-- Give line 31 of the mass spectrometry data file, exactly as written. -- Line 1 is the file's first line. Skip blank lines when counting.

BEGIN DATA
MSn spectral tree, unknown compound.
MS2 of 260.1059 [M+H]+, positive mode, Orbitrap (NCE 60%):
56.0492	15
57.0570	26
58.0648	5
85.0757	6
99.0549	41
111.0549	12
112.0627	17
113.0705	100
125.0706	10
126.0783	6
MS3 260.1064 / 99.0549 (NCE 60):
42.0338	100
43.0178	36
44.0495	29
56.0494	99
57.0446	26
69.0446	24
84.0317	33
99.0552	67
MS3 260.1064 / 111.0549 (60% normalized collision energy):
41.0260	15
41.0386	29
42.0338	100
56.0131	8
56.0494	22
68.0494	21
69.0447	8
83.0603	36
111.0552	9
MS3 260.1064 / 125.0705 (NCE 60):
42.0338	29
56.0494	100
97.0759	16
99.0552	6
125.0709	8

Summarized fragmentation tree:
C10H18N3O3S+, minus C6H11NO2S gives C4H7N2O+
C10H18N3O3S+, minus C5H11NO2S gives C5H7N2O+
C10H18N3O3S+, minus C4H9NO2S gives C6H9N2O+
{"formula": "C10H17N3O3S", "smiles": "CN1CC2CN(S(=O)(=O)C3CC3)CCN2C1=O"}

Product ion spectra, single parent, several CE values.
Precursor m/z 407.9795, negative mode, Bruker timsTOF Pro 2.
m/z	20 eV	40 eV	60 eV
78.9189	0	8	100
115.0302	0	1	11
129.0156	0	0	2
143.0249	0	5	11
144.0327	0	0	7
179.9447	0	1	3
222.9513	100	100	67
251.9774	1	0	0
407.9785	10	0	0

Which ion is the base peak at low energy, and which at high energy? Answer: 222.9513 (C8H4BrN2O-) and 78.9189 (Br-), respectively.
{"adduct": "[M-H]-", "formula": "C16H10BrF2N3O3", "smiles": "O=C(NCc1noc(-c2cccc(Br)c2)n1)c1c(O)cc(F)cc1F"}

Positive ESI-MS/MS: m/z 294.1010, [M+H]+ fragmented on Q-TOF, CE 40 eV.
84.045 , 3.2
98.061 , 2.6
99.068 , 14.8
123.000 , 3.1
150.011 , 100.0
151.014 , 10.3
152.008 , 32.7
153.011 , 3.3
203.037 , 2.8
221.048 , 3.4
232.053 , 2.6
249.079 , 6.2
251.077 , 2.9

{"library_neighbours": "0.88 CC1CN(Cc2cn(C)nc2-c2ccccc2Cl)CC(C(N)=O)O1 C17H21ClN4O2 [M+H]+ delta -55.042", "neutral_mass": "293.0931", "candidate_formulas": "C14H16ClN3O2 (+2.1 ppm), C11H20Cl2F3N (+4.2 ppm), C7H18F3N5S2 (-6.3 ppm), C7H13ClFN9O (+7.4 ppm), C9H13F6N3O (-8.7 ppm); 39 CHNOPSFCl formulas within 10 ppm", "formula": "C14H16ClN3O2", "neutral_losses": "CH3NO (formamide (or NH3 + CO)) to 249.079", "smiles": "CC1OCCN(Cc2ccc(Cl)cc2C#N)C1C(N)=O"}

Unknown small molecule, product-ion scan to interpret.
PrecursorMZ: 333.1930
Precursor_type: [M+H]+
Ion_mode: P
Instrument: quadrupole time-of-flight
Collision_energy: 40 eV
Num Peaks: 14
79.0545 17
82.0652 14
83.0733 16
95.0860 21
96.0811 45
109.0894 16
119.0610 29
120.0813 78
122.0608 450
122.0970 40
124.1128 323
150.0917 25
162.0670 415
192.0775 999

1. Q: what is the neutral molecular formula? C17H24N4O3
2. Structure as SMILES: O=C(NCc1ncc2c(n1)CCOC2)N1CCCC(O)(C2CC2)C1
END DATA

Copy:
111.0552	9